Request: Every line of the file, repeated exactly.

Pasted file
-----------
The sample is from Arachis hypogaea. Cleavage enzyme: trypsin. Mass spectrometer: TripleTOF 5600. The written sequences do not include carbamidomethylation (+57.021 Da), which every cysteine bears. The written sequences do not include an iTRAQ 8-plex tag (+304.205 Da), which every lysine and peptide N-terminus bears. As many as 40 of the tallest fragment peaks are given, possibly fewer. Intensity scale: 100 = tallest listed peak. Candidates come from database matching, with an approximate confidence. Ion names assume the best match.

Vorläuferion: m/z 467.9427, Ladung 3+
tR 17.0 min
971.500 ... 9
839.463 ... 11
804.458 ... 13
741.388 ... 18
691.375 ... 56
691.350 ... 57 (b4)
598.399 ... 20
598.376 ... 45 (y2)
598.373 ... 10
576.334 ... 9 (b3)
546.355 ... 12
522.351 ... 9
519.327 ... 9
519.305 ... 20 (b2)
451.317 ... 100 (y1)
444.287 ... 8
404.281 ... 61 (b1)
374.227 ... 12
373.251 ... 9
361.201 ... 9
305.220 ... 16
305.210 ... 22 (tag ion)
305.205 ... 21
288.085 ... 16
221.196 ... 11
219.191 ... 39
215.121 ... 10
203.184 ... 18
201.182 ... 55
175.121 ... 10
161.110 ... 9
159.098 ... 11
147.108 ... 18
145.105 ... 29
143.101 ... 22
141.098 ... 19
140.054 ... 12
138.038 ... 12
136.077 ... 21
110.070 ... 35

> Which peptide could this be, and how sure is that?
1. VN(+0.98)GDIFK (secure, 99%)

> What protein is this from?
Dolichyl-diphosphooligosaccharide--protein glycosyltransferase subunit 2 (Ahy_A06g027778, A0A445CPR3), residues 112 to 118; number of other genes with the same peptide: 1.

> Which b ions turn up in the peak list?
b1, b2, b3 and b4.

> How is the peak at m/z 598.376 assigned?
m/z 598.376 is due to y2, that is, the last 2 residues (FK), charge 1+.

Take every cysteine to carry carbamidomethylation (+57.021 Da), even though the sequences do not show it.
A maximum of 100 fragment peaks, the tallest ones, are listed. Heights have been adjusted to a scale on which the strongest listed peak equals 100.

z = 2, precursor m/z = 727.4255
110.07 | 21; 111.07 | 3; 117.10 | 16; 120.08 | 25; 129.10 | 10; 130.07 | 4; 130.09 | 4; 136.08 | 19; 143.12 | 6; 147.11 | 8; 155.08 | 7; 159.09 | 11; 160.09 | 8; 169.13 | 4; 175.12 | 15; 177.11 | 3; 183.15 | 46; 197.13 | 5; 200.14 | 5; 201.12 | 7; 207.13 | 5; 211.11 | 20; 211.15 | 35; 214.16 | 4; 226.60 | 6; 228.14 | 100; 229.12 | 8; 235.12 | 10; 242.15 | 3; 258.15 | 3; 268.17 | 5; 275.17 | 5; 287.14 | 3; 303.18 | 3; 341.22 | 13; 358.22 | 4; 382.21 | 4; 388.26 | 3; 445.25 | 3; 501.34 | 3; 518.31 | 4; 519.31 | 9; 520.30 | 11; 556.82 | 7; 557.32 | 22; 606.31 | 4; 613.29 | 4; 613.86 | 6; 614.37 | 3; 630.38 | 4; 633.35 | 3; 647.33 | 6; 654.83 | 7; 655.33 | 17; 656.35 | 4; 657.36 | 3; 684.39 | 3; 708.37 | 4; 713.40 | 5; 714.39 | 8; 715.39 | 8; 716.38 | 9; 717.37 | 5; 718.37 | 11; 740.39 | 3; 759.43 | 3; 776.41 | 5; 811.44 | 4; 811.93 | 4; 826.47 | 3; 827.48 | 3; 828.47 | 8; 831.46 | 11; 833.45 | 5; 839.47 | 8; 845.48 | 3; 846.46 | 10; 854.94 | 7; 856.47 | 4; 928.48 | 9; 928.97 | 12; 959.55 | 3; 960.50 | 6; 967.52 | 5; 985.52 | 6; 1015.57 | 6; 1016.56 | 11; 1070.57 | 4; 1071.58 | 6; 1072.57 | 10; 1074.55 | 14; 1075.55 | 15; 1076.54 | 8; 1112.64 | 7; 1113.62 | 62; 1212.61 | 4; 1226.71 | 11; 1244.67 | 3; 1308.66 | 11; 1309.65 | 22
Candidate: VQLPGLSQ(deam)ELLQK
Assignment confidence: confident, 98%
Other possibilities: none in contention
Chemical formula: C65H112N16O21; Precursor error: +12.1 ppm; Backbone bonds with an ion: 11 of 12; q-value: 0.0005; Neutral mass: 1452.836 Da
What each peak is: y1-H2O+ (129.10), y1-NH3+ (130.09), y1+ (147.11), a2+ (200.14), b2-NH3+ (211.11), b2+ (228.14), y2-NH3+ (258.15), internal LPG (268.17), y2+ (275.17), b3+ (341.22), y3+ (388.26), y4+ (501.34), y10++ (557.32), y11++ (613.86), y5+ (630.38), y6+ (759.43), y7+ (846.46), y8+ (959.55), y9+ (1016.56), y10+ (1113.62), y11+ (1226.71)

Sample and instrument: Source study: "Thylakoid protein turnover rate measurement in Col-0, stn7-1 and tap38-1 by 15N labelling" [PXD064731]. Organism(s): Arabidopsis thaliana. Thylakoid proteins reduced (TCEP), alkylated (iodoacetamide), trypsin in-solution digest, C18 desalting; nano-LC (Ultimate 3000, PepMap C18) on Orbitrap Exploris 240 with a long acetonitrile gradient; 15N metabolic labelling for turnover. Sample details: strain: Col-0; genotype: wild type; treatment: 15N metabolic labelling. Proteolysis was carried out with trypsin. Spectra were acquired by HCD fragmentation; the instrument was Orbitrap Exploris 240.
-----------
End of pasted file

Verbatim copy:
The sample is from Arachis hypogaea. Cleavage enzyme: trypsin. Mass spectrometer: TripleTOF 5600. The written sequences do not include carbamidomethylation (+57.021 Da), which every cysteine bears. The written sequences do not include an iTRAQ 8-plex tag (+304.205 Da), which every lysine and peptide N-terminus bears. As many as 40 of the tallest fragment peaks are given, possibly fewer. Intensity scale: 100 = tallest listed peak. Candidates come from database matching, with an approximate confidence. Ion names assume the best match.

Vorläuferion: m/z 467.9427, Ladung 3+
tR 17.0 min
971.500 ... 9
839.463 ... 11
804.458 ... 13
741.388 ... 18
691.375 ... 56
691.350 ... 57 (b4)
598.399 ... 20
598.376 ... 45 (y2)
598.373 ... 10
576.334 ... 9 (b3)
546.355 ... 12
522.351 ... 9
519.327 ... 9
519.305 ... 20 (b2)
451.317 ... 100 (y1)
444.287 ... 8
404.281 ... 61 (b1)
374.227 ... 12
373.251 ... 9
361.201 ... 9
305.220 ... 16
305.210 ... 22 (tag ion)
305.205 ... 21
288.085 ... 16
221.196 ... 11
219.191 ... 39
215.121 ... 10
203.184 ... 18
201.182 ... 55
175.121 ... 10
161.110 ... 9
159.098 ... 11
147.108 ... 18
145.105 ... 29
143.101 ... 22
141.098 ... 19
140.054 ... 12
138.038 ... 12
136.077 ... 21
110.070 ... 35

> Which peptide could this be, and how sure is that?
1. VN(+0.98)GDIFK (secure, 99%)

> What protein is this from?
Dolichyl-diphosphooligosaccharide--protein glycosyltransferase subunit 2 (Ahy_A06g027778, A0A445CPR3), residues 112 to 118; number of other genes with the same peptide: 1.

> Which b ions turn up in the peak list?
b1, b2, b3 and b4.

> How is the peak at m/z 598.376 assigned?
m/z 598.376 is due to y2, that is, the last 2 residues (FK), charge 1+.

Take every cysteine to carry carbamidomethylation (+57.021 Da), even though the sequences do not show it.
A maximum of 100 fragment peaks, the tallest ones, are listed. Heights have been adjusted to a scale on which the strongest listed peak equals 100.

z = 2, precursor m/z = 727.4255
110.07 | 21; 111.07 | 3; 117.10 | 16; 120.08 | 25; 129.10 | 10; 130.07 | 4; 130.09 | 4; 136.08 | 19; 143.12 | 6; 147.11 | 8; 155.08 | 7; 159.09 | 11; 160.09 | 8; 169.13 | 4; 175.12 | 15; 177.11 | 3; 183.15 | 46; 197.13 | 5; 200.14 | 5; 201.12 | 7; 207.13 | 5; 211.11 | 20; 211.15 | 35; 214.16 | 4; 226.60 | 6; 228.14 | 100; 229.12 | 8; 235.12 | 10; 242.15 | 3; 258.15 | 3; 268.17 | 5; 275.17 | 5; 287.14 | 3; 303.18 | 3; 341.22 | 13; 358.22 | 4; 382.21 | 4; 388.26 | 3; 445.25 | 3; 501.34 | 3; 518.31 | 4; 519.31 | 9; 520.30 | 11; 556.82 | 7; 557.32 | 22; 606.31 | 4; 613.29 | 4; 613.86 | 6; 614.37 | 3; 630.38 | 4; 633.35 | 3; 647.33 | 6; 654.83 | 7; 655.33 | 17; 656.35 | 4; 657.36 | 3; 684.39 | 3; 708.37 | 4; 713.40 | 5; 714.39 | 8; 715.39 | 8; 716.38 | 9; 717.37 | 5; 718.37 | 11; 740.39 | 3; 759.43 | 3; 776.41 | 5; 811.44 | 4; 811.93 | 4; 826.47 | 3; 827.48 | 3; 828.47 | 8; 831.46 | 11; 833.45 | 5; 839.47 | 8; 845.48 | 3; 846.46 | 10; 854.94 | 7; 856.47 | 4; 928.48 | 9; 928.97 | 12; 959.55 | 3; 960.50 | 6; 967.52 | 5; 985.52 | 6; 1015.57 | 6; 1016.56 | 11; 1070.57 | 4; 1071.58 | 6; 1072.57 | 10; 1074.55 | 14; 1075.55 | 15; 1076.54 | 8; 1112.64 | 7; 1113.62 | 62; 1212.61 | 4; 1226.71 | 11; 1244.67 | 3; 1308.66 | 11; 1309.65 | 22
Candidate: VQLPGLSQ(deam)ELLQK
Assignment confidence: confident, 98%
Other possibilities: none in contention
Chemical formula: C65H112N16O21; Precursor error: +12.1 ppm; Backbone bonds with an ion: 11 of 12; q-value: 0.0005; Neutral mass: 1452.836 Da
What each peak is: y1-H2O+ (129.10), y1-NH3+ (130.09), y1+ (147.11), a2+ (200.14), b2-NH3+ (211.11), b2+ (228.14), y2-NH3+ (258.15), internal LPG (268.17), y2+ (275.17), b3+ (341.22), y3+ (388.26), y4+ (501.34), y10++ (557.32), y11++ (613.86), y5+ (630.38), y6+ (759.43), y7+ (846.46), y8+ (959.55), y9+ (1016.56), y10+ (1113.62), y11+ (1226.71)

Sample and instrument: Source study: "Thylakoid protein turnover rate measurement in Col-0, stn7-1 and tap38-1 by 15N labelling" [PXD064731]. Organism(s): Arabidopsis thaliana. Thylakoid proteins reduced (TCEP), alkylated (iodoacetamide), trypsin in-solution digest, C18 desalting; nano-LC (Ultimate 3000, PepMap C18) on Orbitrap Exploris 240 with a long acetonitrile gradient; 15N metabolic labelling for turnover. Sample details: strain: Col-0; genotype: wild type; treatment: 15N metabolic labelling. Proteolysis was carried out with trypsin. Spectra were acquired by HCD fragmentation; the instrument was Orbitrap Exploris 240.